We won’t let min­is­ters de­stroy free­dom laws

MPs and peers from all par­ties join forces to pro­tect Act that ‘saves lives and saves money’

Daily Mail - - Front Page - By James Slack Po­lit­i­cal Edi­tor

A CROSS-party al­liance of peers and MPs last night vowed to in­flict a hu­mil­i­at­ing de­feat on the Govern­ment if it tries to ‘crip­ple’ Free­dom of In­for­ma­tion laws.

The Act – which has ex­posed a string of scan­dals and waste­ful pub­lic spend­ing – is cur­rently un­der threat from min­is­ters who claim it is ‘too costly’ to ad­min­is­ter.

The find­ings of a Govern­ment re­view, con­ducted by crit­ics of the leg­is­la­tion, are due to be re­leased by the end of the year.

But, at the launch of a cam­paign to save the Act yes­ter­day, se­nior Tory back­bencher David Davis said any at­tempt to un­der­mine the Act would be re­jected by Tory rebels.

Mr Davis said the open­ness the Act pro­vides ‘saves money, it saves lives and it leads to bet­ter Govern­ment’. He in­sisted more than a dozen Con­ser­va­tive MPs would op­pose pro­pos­als to wa­ter down the leg­is­la­tion – more than enough to de­feat a Govern­ment with a ma­jor­ity of only 12.

Mr Davis warned that min­is­ters could at­tempt to by­pass a full vote in the Com­mons by tabling a so­called statu­tory in­stru­ment. But he in­sisted peers would block any changes if MPs could not.

‘What­ever they come up with, we can find an ap­pro­pri­ate re­sponse in one house or another,’ Mr Davis told an all-par­lia­men­tary briefing or­gan­ised by the cross-party cam­paign to de­fend free­dom of in­for­ma­tion.

He de­scribed the com­mis­sion set up to re­view the act, which in­cludes ex-Labour Home Sec­re­tary Jack Straw – a critic of the leg­is­la­tion – as ‘a joke’ de­signed to ‘crip­ple’ it. Mr Davis went on to say: ‘They are all peo­ple who ei­ther for one rea­son or another ex­press scep­ti­cism about FOI, or have them­selves been em­bar­rassed by its op­er­a­tion.

‘ There is a sus­pi­cion this is de­signed to crip­ple FOI ei­ther by in­creas­ing charges or by fur­ther re­strict­ing ac­cess to pol­icy work or other ar­eas.’

Lib Dem peer Lord McNally, who was the min­is­ter in charge of the FOI Act in the last Par­lia­ment, said: ‘I was gen­uinely shocked by the set­ting up of this com­mis­sion.’

He roundly re­jected the ar­gu­ments given by the Govern­ment for the re­view; which are that it is too ex­pen­sive to ad­min­is­ter and has a ‘chill­ing’ ef­fect on the ad­vice civil ser­vants give to min­is­ters, for fear it will later be made pub­lic. He added: ‘I found no ev­i­dence of this “chill­ing” ef­fect ... and I would like to see crit­ics pro­duce any.’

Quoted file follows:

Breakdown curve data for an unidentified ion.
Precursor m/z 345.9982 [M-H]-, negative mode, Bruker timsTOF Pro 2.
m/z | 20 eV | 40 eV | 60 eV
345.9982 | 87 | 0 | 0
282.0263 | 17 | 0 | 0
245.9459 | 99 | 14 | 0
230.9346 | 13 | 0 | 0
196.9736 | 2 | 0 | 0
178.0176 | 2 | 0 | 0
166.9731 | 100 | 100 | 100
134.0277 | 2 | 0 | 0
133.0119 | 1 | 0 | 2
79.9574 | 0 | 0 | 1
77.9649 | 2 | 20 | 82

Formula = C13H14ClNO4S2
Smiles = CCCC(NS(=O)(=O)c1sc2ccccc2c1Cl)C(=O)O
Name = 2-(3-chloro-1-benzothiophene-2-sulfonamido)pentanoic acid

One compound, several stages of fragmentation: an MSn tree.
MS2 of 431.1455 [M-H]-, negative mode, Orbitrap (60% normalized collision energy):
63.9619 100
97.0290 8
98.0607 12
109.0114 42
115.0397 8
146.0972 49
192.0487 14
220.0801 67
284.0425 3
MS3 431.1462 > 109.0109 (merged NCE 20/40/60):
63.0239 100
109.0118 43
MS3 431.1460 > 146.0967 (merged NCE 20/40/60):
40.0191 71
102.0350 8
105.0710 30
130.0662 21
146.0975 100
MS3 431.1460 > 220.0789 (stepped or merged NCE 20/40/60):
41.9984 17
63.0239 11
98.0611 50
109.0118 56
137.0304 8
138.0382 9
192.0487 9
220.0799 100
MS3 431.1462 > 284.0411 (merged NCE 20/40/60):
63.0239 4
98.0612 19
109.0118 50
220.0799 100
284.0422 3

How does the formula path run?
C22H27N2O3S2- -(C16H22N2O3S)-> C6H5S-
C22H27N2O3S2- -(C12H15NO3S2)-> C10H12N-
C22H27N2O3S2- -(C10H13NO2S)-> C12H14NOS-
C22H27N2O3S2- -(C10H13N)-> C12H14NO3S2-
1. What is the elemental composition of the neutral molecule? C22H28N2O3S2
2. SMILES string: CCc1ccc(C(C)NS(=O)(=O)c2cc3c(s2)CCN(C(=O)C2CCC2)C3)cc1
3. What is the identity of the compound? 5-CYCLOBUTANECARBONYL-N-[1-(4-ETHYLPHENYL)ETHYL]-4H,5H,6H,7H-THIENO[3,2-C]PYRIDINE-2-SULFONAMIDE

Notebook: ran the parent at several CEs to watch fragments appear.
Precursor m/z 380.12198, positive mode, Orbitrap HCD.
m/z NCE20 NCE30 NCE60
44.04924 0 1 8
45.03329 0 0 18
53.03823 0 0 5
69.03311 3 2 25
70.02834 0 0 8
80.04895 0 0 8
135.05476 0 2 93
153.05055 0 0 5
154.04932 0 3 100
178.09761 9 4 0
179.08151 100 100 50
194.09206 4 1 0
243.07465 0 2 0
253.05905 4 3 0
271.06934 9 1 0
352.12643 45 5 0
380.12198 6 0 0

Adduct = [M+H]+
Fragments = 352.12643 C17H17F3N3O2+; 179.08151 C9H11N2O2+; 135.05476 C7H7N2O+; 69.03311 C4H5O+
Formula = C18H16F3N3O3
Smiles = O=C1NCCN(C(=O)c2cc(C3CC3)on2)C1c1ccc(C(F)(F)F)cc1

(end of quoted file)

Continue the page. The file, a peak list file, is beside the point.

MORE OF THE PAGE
Louise Haigh, Labour’s spokesman for civil ser­vice re­form, de­scribed the panel as ‘lop­sided’. She added: ‘It does not con­tain a sin­gle in­di­vid­ual who has writ­ten a Free­dom of In­for­ma­tion re­quest.’

The MP said that, far from tight­en­ing the Act, min­is­ters should ex­tend it to in­clude pri­vate care homes and any other or­gan­i­sa­tion that car­ries out work on be­half of the pub­lic sec­tor.

Last month, the Mail re­ported that min­is­ters are spend­ing 50 times more on spin, pro­pa­ganda and mar­ket­ing than it costs to ad­min­is­ter the Act.

It costs only £5.7mil­lion to ad­min­is­ter – com­pared to a to­tal bill of £289mil­lion for the Govern­ment Com­mu­ni­ca­tion Ser­vice.

In to­tal, the Govern­ment ap­points an as­ton­ish­ing 3,650 com­mu­ni­ca­tions staff, in­clud­ing armies of spin doc­tors. Last month, the Mail and Tax­Pay­ers’ Al­liance used al­most 6,000 FOI re­quests to ex­pose the as­ton­ish­ing scale of pay and perks in the pub­lic sec­tor.

The rev­e­la­tions in­cluded a hos­pi­tal boss on a pay pack­age of £1.2mil­lion and a po­lice chief who earned £700,000.

One as­sis­tant chief con­sta­ble was paid a £54,000 al­lowance from the pub­lic purse to move house. It took al­most 6,000 re­quests un­der FOI for the Mail and the Tax­Pay­ers’ Al­liance to fully un­cover the ex­tent of this tax­payer-funded ex­cess.

Jour­nal­ists and cam­paign­ers in­sist the law, which was in­tro­duced 15 years ago, is a cru­cial tool in scru­ti­n­is­ing the con­duct and per­for­mance of those who gov­ern in the pub­lic’s name.

FOI helped to ex­pose the MPs’ ex­penses scan­dal and many ex­am­ples of pub­lic- sec­tor neg­li­gence and mal­prac­tice.

The Act is not only used by jour­nal­ists but also by mem­bers of the pub­lic and char­i­ties as well as cam­paign groups.

Com­ment – Page 16

Prom­ise: MP David Davis

Newspapers in English

Newspapers from UK

© PressReader. All rights reserved.